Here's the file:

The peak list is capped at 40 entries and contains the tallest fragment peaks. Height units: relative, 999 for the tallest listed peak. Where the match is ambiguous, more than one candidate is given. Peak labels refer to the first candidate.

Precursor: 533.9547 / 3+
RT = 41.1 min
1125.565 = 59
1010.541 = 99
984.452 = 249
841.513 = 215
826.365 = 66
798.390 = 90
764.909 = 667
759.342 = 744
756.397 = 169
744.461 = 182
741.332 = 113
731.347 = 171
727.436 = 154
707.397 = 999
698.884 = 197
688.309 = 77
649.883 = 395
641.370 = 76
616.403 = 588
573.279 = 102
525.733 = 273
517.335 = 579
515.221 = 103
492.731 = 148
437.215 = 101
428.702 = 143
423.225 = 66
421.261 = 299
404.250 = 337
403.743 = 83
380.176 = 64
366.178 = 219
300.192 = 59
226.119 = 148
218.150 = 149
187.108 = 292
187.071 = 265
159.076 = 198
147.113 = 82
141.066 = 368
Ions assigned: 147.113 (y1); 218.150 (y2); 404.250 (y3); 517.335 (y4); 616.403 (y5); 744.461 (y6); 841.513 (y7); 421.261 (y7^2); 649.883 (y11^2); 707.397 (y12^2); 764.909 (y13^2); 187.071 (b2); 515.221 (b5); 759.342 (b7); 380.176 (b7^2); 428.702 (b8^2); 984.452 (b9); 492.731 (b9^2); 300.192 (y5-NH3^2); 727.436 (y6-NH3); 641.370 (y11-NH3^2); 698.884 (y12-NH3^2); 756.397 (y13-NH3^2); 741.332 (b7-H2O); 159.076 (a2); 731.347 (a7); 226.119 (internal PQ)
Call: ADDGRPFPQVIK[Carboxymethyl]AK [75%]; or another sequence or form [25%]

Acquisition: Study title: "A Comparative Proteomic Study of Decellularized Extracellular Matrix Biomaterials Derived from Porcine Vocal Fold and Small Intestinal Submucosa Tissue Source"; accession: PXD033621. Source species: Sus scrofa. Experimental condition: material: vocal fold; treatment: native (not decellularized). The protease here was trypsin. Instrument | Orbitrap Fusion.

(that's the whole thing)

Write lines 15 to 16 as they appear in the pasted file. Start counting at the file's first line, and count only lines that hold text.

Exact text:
731.347 = 171
727.436 = 154